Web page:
The move, in part, grew out of a project Willsdon has been working on, publicknowledge.sfmoma.org, a collaboration with the City Library. 

‘The library is used by the homeless population and rather than seeking to separate its mission from that that usage, it chose to embrace it and became the first public library [in America] to start public services and expand their civic responsibility,’ he explained.

‘It is not about how to create new artist projects but what happens when you try and merge a public library with SFMOMA, which is a private non-profit organisation with a public mission,’ Willsdon added.

SFMOMA turned a space in the museum over to the library project to see what happens when an institution attempts to mimic another with a different public profile.

While much of the tone of this year’s Public Galleries Summit reflected on our cultural institutions in Australia with respect to an inherited colonial perspective, Willsdon spoke of new practices of extraction and expulsion prevalent right now, which we call gentrification.

It is particularly rife in San Francisco as technology companies forces artists and members of the public out of the city. It has become a topic of interest from an institutional perspective, where there is a responsibility to reflect its public.

Willsdon spoke of the work of Suzanne Lacy, who is currently showing in this year’s 21st Biennale of Sydney on Cockatoo Island. SFMOMA will be staging a survey exhibition of her work next year.

Lacy is recognised as a pioneer of socially engaged art, often working with communities to generate a dialogue on social issues. The pressing question Willsdon is faced with, preparing for this retrospective, is how to change the work for the change of context?

For example, in our post-Black Lives Matter time, as a curator and institution, how do you present Lacy’s work from the 1990s depicting young people of colour being mistreated by the authorities?  By representing it, questions of authorship over those voices shifts.

Willsdon asked: ‘How do you do justice to a multitude of collaborative voices in these projects? This is work that is evidence of a practice that took place in a series of relationships. How do you present work that is derived from a certain political impulse, and how do you reconcile that with the present?’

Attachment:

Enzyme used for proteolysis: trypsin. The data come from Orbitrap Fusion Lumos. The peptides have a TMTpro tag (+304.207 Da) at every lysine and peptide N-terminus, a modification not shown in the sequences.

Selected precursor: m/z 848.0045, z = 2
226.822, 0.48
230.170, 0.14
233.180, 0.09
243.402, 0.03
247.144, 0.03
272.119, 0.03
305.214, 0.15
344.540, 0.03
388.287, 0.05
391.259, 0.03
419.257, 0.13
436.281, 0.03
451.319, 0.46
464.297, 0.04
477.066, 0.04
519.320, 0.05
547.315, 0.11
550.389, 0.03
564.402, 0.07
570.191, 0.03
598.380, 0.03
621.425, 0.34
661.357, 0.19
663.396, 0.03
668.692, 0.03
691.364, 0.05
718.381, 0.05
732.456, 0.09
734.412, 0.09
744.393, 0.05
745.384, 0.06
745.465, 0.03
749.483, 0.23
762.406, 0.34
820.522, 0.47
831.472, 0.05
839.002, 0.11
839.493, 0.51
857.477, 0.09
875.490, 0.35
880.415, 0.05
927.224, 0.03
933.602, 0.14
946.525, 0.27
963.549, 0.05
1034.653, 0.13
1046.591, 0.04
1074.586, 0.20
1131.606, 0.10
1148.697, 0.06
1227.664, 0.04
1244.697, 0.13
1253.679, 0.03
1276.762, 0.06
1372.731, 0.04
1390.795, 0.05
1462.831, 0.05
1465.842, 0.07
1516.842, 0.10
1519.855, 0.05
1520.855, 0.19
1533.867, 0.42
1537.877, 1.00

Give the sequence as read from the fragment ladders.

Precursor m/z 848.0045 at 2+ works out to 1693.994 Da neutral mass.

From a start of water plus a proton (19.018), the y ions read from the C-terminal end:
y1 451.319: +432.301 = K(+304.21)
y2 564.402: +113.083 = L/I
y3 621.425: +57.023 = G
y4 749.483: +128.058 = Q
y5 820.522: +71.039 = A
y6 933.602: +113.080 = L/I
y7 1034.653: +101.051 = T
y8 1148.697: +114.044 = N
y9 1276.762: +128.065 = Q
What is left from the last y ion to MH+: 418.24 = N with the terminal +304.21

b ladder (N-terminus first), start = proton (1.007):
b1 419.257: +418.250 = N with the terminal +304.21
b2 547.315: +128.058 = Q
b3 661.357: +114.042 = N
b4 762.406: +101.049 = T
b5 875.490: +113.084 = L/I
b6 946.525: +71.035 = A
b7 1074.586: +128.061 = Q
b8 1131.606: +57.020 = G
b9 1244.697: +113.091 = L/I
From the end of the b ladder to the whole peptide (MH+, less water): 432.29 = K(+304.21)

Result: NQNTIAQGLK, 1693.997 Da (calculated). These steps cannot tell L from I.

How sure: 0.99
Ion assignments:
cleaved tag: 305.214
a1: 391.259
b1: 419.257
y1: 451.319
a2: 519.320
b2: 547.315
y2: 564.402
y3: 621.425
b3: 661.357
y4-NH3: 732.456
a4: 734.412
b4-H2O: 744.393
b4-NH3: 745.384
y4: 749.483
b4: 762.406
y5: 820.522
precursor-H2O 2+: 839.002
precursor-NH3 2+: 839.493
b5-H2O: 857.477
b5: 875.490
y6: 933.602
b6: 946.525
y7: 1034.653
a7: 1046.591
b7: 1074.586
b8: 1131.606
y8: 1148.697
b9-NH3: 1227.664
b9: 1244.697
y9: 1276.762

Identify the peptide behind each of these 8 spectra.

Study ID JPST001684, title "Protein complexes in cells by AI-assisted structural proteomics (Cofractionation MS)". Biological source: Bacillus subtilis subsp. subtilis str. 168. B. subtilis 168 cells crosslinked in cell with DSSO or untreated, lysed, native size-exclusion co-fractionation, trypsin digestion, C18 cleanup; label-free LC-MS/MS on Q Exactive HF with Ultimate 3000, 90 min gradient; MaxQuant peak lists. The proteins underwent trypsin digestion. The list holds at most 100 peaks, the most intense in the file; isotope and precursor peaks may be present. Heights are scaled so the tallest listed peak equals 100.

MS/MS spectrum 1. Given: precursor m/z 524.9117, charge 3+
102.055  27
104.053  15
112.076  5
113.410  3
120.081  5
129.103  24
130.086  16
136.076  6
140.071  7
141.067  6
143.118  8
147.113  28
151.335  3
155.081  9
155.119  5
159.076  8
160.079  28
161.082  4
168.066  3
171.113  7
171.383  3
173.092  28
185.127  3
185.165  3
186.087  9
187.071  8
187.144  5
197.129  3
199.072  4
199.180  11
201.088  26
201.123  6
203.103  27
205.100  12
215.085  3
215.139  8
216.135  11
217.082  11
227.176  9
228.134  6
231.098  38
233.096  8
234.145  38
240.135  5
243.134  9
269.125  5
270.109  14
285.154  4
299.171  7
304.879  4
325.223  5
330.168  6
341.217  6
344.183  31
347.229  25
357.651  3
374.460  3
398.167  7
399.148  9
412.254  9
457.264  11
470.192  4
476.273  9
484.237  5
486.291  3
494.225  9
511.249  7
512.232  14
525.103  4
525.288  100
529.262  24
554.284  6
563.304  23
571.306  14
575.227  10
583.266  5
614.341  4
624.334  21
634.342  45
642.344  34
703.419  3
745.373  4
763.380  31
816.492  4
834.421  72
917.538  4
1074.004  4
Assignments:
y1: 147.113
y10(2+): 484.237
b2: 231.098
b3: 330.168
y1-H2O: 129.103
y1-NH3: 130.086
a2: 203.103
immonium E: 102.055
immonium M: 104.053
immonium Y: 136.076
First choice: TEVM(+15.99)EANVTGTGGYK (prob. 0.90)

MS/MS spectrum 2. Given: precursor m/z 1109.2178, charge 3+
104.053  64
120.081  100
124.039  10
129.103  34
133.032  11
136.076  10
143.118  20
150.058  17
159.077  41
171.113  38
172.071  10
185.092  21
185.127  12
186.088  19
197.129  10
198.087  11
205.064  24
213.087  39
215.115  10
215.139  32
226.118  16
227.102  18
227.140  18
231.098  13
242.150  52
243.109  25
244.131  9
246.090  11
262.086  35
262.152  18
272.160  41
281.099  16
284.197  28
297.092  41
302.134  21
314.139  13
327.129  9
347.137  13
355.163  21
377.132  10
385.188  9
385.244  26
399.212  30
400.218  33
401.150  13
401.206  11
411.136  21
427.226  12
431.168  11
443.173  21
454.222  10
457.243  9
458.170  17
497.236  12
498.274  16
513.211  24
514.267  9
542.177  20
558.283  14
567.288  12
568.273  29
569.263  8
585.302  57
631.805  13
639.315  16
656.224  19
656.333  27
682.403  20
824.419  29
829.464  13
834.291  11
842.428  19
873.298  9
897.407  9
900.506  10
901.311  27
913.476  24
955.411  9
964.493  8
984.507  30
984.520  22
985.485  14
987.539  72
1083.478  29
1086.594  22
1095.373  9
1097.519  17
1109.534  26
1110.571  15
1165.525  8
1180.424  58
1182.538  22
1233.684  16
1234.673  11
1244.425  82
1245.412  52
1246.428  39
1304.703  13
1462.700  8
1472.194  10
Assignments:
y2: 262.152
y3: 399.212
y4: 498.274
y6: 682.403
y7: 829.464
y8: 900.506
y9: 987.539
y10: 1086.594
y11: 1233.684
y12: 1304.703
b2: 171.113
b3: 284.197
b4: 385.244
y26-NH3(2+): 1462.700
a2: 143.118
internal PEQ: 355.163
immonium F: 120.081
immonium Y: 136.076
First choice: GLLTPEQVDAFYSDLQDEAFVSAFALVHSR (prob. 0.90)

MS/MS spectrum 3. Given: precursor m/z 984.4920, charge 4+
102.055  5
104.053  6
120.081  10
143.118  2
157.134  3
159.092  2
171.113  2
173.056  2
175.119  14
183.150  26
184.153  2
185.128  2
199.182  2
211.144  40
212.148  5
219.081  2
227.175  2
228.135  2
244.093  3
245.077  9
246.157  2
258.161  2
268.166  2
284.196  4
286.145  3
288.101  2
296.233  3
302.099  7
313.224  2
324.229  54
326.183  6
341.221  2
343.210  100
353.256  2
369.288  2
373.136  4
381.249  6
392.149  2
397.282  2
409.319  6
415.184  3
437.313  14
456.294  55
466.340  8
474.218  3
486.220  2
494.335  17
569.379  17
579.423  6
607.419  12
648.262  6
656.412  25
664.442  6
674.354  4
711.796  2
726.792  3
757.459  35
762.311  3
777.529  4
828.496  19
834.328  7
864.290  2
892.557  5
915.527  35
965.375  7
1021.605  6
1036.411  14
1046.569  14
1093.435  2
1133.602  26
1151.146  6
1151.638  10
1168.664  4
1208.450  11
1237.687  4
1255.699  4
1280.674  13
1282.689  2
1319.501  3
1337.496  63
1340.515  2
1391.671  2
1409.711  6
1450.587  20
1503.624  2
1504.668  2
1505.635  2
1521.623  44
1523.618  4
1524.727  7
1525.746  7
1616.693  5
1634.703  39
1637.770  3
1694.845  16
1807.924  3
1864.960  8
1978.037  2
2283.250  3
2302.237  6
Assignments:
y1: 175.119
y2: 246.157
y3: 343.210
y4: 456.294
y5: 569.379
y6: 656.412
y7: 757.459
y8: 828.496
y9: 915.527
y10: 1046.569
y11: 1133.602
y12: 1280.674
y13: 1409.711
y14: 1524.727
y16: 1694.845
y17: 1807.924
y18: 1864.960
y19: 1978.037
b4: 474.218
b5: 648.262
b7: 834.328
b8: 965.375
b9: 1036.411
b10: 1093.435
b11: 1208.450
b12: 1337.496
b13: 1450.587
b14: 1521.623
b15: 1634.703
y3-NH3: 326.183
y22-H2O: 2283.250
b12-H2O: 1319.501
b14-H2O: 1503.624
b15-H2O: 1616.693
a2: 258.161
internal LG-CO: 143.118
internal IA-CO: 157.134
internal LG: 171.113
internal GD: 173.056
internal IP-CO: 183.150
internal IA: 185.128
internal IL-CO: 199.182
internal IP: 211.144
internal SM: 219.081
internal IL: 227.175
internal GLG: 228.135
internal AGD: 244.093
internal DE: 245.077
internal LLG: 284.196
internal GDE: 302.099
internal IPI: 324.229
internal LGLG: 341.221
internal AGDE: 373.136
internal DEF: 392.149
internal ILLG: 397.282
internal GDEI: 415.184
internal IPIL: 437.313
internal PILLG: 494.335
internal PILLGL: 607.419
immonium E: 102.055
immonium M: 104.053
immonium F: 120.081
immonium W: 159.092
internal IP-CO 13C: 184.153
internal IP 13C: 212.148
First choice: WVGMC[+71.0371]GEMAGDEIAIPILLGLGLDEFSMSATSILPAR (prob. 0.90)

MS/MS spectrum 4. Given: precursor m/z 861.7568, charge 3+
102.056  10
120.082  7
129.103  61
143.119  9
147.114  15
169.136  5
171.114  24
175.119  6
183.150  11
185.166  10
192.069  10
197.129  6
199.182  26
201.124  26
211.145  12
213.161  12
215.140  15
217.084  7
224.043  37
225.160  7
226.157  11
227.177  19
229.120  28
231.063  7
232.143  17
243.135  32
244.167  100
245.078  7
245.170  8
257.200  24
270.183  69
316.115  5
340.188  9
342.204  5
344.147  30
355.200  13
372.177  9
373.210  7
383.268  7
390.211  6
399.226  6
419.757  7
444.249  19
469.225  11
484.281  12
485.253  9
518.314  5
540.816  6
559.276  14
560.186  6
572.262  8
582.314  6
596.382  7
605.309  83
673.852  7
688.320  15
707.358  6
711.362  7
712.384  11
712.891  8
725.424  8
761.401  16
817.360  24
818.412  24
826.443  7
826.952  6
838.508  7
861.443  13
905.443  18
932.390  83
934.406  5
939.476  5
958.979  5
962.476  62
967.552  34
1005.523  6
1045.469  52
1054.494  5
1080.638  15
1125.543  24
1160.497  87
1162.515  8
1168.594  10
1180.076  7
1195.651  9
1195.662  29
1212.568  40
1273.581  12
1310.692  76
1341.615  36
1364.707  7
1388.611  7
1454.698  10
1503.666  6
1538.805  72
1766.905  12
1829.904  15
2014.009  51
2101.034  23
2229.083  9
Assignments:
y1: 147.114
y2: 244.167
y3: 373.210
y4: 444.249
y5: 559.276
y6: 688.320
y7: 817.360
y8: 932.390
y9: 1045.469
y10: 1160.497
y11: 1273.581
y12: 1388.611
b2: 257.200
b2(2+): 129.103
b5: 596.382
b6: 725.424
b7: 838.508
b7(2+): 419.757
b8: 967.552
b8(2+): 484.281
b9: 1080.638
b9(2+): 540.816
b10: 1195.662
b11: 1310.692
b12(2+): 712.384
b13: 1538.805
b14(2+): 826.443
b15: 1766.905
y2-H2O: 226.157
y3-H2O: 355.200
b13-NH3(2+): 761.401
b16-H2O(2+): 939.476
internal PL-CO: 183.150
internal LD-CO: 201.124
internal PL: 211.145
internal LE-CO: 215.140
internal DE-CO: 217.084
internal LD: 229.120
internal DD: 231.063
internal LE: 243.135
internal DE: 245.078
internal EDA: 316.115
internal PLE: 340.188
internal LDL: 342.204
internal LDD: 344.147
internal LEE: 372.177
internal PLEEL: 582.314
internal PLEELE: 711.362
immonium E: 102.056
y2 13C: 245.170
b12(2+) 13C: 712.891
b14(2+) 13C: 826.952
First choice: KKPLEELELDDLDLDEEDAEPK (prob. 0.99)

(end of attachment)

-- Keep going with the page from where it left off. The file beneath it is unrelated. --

They are very pressing questions that impact all of us as cultural workers, curators and institutions.

Glass-Kantor made the point that, as a contemporary curator, you are working with living artists and that the more traditional definition of the role as a carer and custodian of objects doesn’t apply, but rather the care you apply is to relationships – to ethical leadership and to forms of negotiation.

How curating is like the AFL

‘Institutionally, because we have a strong mandate to attend to Maori and Indigenous views, quite often we will have artists who are very strong in their activism and the political content. But how do you facilitate those views while keeping the stakeholders appeased and not allowing them to wash down the content too much, so that it is palatable to audiences who do not want to have their world views challenged?’ asked Friend.

This seems to be one of the most urgent questions our cultural institutions are facing globally.

Friend said that it is not unusual for an artist to change their mind, and with his background as a maker he can relate to that position. But as a curator and director you have to say, ‘No, you are not doing that, you are doing what’s written on the contract. That never happens. It is about advocating with the artist and with the best resources we have for their message to be heard.’

Glass-Kantor offered an alternative opinion: ‘We say that we always supporting the artists but that’s not always true. You want to do a project in a particular context, but actually that is not always achievable because that is not what that context or that community wants.’

She used an anology to explain the situation: ‘I think of curating like a game of AFL – you go into the first quarter full of hope and it could go any way, and then in the second quarter you realise that things are not playing as you thought, and by the third it could be a disaster and you hope at the end to just get across the finish line.’

She left us with the very pressing question, and one that seems to have emerged as the trigger point across this summit: ‘When do you have permission to speak on and for people?’  

Artist Brigid Noone, Director and Co-Founder of Fontanelle Gallery & Studios, Port Adelaide was also on this panel. She spoke of negotiating the parameters of running an artist run space, which Artshub will cover in a separate article.

The Public Galleries Summit 2018 was held at Carriageworks and was organized by the Museums & Galleries of NSW and Regional and Public Galleries Association of NSW.  

Gina Fairley is ArtsHub's National Visual Arts Editor. For a decade she worked as a freelance writer and curator across Southeast Asia and was previously the Regional Contributing Editor for Hong Kong based magazines Asian Art News and World Sculpture News. Prior to writing she worked as an arts manager in America and Australia for 14 years, including the regional gallery, biennale and commercial sectors. She is based in Mittagong, regional NSW. Twitter: @ginafairley Instagram: fairleygina